Sindhi Saqafat Essay In Sindhi

#مسجد_يعني_سجدي_جي_جاءِ.
مسجد الله جو گهر اها پاڪ ۽صاف جاءِ تصور ڪئي ويندڙ هڪ مخصوص جڳھ جتي پوري ڪائنات جي خالق ۽ مالڪ جي عبادت ڪري خدا کي راضي ڪيو ويندو آهي، ...مگر ان الله جي گهر ۽ سجدي جي جاءِ مسجد جي ممبر تي ويهي هميشہ پنهنجي ئي مسلمانن خلاف '' عالم دين '' جهاد جي نالي تي ڪافر قرار ڏئي انسان کي قتل ڪرڻ جون فتوائون جاري ڪيون آهن ته ڪڏهن ان ئي مسجد امن جي جاءِ کي ڌال بڻائي پناھ طور استعمال ڪيو ويو آهي.
ان ئي الله جي پاڪ گهر ۾ پهريان هٿيار آندو ويو، پوءِ ٿڌي مشين '' اي سي '' آندي وئي، آهستي آهستي '' واء فاء '' نيٽ '' فون '' جو استعمال ٿيڻ لڳو ، مگر اڄ ان ئي خدا جي گهر ۽ خدا جي عبادت جي جاءِ تي '' ڪيبل ٽي وي '' به هوٽل ۽ اوطاق جيان استعمال ٿئي ٿي.
اها ئي ٽي وي جنهن کي عالم دين فتوائون جاري ڪري نه صرف حرام قرار ڏنو آهي فساد ۽ فتني جي جڙ پڻ قرار ڏنو آهي.
ان حرام ٽي وي کي پاڪ، صاف الله جي گهر #مسجد ۾ هڪ خاص جڳھ مقرر آهي....
منهنجي خيال ۾ نه ئي هي تصوير ايڊٽ ٿيل آهي ۽نه ئي هي ڪنهن ڪفار، آمريڪا، روس يا ڀارت جي چال آهي. هي افعال اسان جي پنهنجي مسلمانن جا ئي آهن. ڪنهن جي دل آزاري ٿي هجي ته هٿ ادب جا ٻڌي معاضرت ڪجي ٿي،،، باقي سچ کي تسليم ڪرڻو پوندو %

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Sachal Sarmast (1739–1827) (Sindhi: سچلُ سرمستُ‎, Urdu: سچل سرمست‎) was a Sufi poet from Sindh in modern-day Pakistan.

He wrote poetry in 7 languages, most prominently in Sindhi,[1] during the Kalhoro/Talpur era of Sindh. He was born in Daraza, near Ranipur, Sindh.[2] His real name was Abdul Wahab Farouqi; he was also nicknamed "Sachal" or "Sachoo". He used this pen-name in his poetry: Sachu means 'truthful' - while in SindhiSarmast means 'ecstatic' in Sindhi and Urdu alike. Sachal Sarmast literally means 'truthful mystic' or can be translated as "Ecstatic Saint of Truth".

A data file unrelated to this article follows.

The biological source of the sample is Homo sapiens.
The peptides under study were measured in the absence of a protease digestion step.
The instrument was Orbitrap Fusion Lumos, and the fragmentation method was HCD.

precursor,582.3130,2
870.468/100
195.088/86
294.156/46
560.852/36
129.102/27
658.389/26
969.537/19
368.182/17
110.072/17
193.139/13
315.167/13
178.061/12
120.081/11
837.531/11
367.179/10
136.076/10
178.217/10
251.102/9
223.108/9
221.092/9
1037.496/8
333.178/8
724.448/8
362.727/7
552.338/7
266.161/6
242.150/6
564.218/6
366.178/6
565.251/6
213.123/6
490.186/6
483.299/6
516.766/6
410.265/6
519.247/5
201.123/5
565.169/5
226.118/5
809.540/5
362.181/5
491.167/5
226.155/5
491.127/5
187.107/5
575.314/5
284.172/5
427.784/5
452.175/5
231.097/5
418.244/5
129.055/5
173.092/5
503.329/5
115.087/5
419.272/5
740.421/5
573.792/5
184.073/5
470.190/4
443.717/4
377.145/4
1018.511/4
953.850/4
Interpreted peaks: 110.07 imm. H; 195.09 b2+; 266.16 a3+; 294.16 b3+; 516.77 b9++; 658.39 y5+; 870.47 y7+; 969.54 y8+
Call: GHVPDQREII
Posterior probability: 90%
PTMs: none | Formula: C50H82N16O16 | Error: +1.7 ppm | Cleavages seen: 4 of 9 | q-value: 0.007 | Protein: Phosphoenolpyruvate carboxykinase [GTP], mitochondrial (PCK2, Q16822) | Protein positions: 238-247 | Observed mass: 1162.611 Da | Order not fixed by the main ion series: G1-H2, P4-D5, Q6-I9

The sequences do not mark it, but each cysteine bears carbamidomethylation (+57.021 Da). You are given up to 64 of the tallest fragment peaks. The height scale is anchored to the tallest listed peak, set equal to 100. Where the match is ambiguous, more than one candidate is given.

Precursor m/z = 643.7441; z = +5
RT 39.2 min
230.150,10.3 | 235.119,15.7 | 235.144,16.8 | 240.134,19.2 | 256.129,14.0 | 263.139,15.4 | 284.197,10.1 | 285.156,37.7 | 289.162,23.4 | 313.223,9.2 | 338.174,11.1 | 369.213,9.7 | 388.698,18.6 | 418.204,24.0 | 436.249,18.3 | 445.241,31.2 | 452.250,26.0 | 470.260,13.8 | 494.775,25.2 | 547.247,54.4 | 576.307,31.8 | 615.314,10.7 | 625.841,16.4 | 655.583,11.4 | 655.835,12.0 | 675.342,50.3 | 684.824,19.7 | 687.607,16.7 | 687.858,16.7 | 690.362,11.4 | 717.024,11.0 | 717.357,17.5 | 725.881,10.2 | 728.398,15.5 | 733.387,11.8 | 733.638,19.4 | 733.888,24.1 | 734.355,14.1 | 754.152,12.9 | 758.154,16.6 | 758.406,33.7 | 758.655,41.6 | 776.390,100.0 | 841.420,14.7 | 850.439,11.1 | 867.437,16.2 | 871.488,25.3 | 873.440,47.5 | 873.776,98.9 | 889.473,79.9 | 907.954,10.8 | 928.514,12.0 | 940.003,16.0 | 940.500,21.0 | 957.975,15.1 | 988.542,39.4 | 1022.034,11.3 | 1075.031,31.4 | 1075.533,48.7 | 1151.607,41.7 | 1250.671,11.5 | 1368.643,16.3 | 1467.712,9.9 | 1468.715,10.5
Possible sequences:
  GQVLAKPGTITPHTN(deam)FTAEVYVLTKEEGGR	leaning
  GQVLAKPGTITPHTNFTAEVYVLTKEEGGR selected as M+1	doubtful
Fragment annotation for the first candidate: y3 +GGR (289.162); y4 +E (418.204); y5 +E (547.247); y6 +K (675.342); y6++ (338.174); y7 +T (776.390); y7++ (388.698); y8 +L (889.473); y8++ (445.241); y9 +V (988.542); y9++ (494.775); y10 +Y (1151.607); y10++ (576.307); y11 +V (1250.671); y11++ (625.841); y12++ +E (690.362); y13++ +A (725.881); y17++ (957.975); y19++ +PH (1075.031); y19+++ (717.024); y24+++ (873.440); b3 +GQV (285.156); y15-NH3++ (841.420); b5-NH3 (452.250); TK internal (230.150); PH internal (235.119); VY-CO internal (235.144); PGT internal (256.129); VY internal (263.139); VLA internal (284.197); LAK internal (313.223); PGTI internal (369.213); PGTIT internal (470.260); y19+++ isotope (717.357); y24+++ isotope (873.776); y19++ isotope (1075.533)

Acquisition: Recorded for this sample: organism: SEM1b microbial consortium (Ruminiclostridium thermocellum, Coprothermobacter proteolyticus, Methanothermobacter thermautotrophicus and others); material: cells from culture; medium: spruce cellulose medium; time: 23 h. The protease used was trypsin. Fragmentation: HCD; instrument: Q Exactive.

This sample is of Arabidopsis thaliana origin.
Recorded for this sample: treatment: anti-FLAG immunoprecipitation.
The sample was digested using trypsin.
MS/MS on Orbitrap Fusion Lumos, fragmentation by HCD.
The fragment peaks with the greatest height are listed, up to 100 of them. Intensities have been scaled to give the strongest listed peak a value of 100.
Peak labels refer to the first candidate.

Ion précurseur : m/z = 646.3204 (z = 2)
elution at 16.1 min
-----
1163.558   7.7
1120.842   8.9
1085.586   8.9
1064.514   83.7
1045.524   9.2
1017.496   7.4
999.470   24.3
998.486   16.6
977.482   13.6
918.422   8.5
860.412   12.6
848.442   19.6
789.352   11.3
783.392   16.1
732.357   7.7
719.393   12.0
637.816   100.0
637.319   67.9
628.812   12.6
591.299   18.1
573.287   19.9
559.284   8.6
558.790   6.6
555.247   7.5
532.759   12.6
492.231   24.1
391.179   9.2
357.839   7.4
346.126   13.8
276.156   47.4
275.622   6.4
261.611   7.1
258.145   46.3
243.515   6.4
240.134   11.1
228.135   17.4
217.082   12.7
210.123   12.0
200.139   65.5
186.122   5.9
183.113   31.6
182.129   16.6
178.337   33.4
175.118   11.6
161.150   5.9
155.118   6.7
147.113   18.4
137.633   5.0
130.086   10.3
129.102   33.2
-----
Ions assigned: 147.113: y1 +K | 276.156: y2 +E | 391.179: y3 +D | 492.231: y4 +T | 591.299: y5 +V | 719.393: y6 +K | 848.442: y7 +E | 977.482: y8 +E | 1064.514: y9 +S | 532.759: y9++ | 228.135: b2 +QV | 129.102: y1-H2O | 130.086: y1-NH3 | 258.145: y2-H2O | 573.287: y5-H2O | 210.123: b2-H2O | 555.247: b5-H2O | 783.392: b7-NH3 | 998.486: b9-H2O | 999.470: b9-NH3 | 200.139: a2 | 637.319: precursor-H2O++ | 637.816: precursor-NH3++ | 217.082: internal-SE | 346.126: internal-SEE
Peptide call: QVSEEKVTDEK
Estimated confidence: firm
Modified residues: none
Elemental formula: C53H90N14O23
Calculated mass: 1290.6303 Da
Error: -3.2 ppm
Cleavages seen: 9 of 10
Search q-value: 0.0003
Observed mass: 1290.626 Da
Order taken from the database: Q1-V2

Sachal's father Mian Salahuddin died when he was a child. He was later raised by his uncle, Pir Khawaja Abdul Haq I, who also became his spiritual master. He married his uncle's daughter, but the young woman died two years later. He never remarried. It is said that he never left Daraza, which was state by then.

Sachal's poetical works are sung by local singers in Sindhi and Saraiki; his shrine is in the village Daraza, near Ranipur, Khairpur District, Sindh, Pakistan.

Sachal Sarmast was an ardent follower of Wahdat-ul-Wujood (unity of existence). Sachal says (translation by Gul Agha):

Biography[edit]

The first compendium of Sachal's poetry was by Agha Sufi. First published in 1933 in Shikarpur, Sindh, it included Sachal's biography and a critical analysis of his philosophy and poetry. The introductory chapters provide a comparative analysis of the poetry of Shah Abdul Latif Bhittai and Sachal Sarmast, an introduction to Sufism and Vedanta (Chapter I), a biography of Sachal (Chapter II), and an explanation of the melodic modes or Raga (called "Sura" in Sindhi) that are used in Sachal's poetry (Chapter III).[3] This is followed by a collection of Sachal's poems (Chapter IV) and a glossary and interpretation (Chapter V). [4]

References[edit]

  • "The Rise, Growth And Decline of Indo-Persian Literature" by R M Chopra, 2nd Edition 2013, published by Iran Culture House, New Delhi and Iran Society, Kolkata.

External links[edit]

Life Sketch of Sachal Sarmast in Sindhi standing at the entrance of Shrine
  1. ^Aslam Rasoolpuri, Sachal Sarmast, Bazm e Saqafat Publications Multan
  2. ^Shameen Khan (August 21, 2014). "The enchanting beauty of Sachal Sarmast's shrine". DAWN. Retrieved 16 November 2015. 
  3. ^Agha Sufi, Sachal Sarmast (Chapters I-III), pub. Shikarpur Sindh, 1933
  4. ^Agha Sufi, Sachal Sarmast (Chapters IV-V), pub. Shikarpur Sindh, 1933.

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